The slot has become an MLS of sorts, a fountain of youth, if you will.  It’s a place where stars of the past can go to rejuvenate their careers, save their legs, and bring back some of the success of the good old days.  Players who don’t have the knees they once did or no longer have the speed of a deep threat have been able to adjust and move into the slot, and have given new life to their careers in the process.  An example of this would be Anquan Boldin. He has had an unbelievable NFL career, getting selected to multiple pro bowls, holding numerous NFL records, scoring a touchdown in Super Bowl XLVII en route to an eventual victory, and even winning the Walter Payton Man of the Year Award.  As a young buck, Boldin was a traditional red zone threat. He has good size, standing at 6’1 and weighing in at 220 lbs. He used this size to great advantage. He was great at catching back shoulder fades, using his large frame to create space and out jump the smaller defenders. He was always one to catch a lot of passes, but they weren’t what you’d think of coming out of the slot.  He frequently lined up on the outside, and made plays using his size and strength. But, nobody can beat father time. After failing to reach 1000 yards just once in full seasons of work between the years of 2003 and 2009, Boldin failed to reach 1000 yards once in the three seasons between 2010 and 2012. These three seasons he totaled 64, 57, and 65 catches respectively. Then, in 2013, Boldin went to the 49ers, but more importantly went to the slot, and that made a world of a difference.  In 2013 and 2014 he tallied 85 receptions, then 83, and had over 1000 yards in both campaigns. At the ripe age of 33 and 34, he was able to bring his career back to life. He didn’t fit the mold, but it didn’t matter. The slot saved Anquan Boldin’s career. Another example would be Larry Fitzgerald. He has had an unbelievable career, and is one of the best to ever put on a helmet and pads. Most everyone would agree that Fitz is a sure fire first ballot hall of famer. 11 time pro bowler, top three all time in both receptions and receiving yards, top ten in touchdowns… You name it, he’s done it.  Very similar to Boldin, Larry Fitzgerald started his career off with a bang. He is a physical specimen, towering over most defensive backs at 6’3 with the ability to physically overpower them utilizing his 218 lb frame. In his first eight seasons, he had under 900 yards just once, and had above 1400 yards four times out of the eight. He was unbelievable, racking in yards, catches, and touchdowns at historic rates. Then, in 2012, his career went into a bit of a tailspin. The only time he had less yardage was his rookie season, and he caught the fewest touchdowns of his illustrious career. Then, in 2013, a change was made that would totally change the trajectory of Fitzgerald’s career. Bruce Arians was hired as head coach of the Cardinals, and decided that it would be best for Larry’s career to move him into the slot. He had coached other aging receivers in the past, and watched them put up great numbers and elongate their careers after moving to the slot. Under his guidance, Reggie Wayne went from catching 75 balls one year to 106 the next after moving to the slot. It took awhile for Fitzgerald to adapt. Two seasons to be exact. He continued to put up mediocre numbers in 2013 and 2014, which makes sense. He was doing the same thing, and doing it better than most ever, for about ten seasons. It’s tough to adapt to something new. But, when 2015 rolled along, at the age of 31 and in his 12th season in the league, Larry became a top tier receiver once more.  After tallying 63 receptions in 2014, and not having 100 or more receptions since the year 2007, he had over 100 in 2015. And 2016. And 2017. He has also tallied over 1000 receiving yards in all three of those seasons after not doing so since 2011. He had the three highest catch percentages of his career and, perhaps most importantly, was able to play all 16 games every year in his 12th, 13th, and 14th seasons in the league. It is amazing what moving to the slot was able to do for this all time great.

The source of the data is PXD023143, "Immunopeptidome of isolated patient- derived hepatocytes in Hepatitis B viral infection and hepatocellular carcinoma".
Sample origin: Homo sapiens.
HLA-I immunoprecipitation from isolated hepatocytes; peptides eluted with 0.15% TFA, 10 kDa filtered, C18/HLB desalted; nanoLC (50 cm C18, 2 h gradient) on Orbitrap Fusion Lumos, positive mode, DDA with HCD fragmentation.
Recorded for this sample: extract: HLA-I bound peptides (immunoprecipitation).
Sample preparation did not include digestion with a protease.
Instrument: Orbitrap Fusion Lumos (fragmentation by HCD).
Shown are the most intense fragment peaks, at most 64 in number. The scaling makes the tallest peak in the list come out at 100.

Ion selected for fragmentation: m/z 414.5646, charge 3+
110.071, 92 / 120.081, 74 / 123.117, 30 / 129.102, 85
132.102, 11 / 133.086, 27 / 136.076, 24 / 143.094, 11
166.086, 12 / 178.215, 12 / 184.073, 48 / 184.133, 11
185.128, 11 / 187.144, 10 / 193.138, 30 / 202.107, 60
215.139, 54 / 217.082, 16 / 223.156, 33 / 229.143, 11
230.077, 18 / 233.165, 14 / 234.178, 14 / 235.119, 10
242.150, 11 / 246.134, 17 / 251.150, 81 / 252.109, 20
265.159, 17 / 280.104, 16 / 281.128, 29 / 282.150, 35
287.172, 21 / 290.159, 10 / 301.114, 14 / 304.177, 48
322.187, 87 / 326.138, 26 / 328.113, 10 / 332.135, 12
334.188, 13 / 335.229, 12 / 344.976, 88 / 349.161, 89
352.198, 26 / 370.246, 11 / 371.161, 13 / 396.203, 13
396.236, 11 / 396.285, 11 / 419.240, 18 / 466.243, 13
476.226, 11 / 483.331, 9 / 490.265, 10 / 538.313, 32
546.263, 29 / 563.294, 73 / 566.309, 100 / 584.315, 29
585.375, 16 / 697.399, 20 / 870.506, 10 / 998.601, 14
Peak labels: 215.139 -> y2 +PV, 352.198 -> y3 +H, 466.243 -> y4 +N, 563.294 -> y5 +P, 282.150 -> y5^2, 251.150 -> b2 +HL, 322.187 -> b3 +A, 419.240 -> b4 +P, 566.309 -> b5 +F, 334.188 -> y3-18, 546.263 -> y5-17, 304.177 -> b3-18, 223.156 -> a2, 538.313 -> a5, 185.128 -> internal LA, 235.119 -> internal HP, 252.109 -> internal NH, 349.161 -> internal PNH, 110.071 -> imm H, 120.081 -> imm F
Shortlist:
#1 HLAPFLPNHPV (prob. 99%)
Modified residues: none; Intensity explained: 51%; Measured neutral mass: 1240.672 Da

While the Slot Receiver has evolved and developed in recent years leading to a positive impact on the field, there have been two major forms of off field controversy surrounding the position.  There’s always some sort of trouble in paradise. The first has to do with money. While target, reception, yardage, and touchdown numbers coming out of the slot tend to reflect the ever flourishing role of a solid Slot Receiver, their paychecks still don’t.  As I previously mentioned, Cole Beasley is one of the few prototypical Slot Receivers left in today’s game. That being said, he and his agent don’t want him to be known as a Slot Receiver. It’s not because they are embarrassed. It’s not because they are ashamed.  It’s because, according to Beasley’s agent, the title alone could take about $1.5 million off of Beasley’s next contract. Another example is the also aforementioned Julian Edelman. His most recent deal was for two years and $11 million. Last season, Edelman had 98 receptions for just over 1100 yards.  He was rewarded with a deal that gave him $5.5 million annually. AJ Green, a “traditional” receiver for the Bengals had 75 receptions for just under 1100 yards last season. He’s making $15 million annually. It doesn’t make sense. Edelman and others are putting up comparable, if not better, numbers than these other players but due to an outdated stigma about their position aren’t being fairly compensated.  This leads players who are undoubtedly Slot Receivers denying their true role on the team.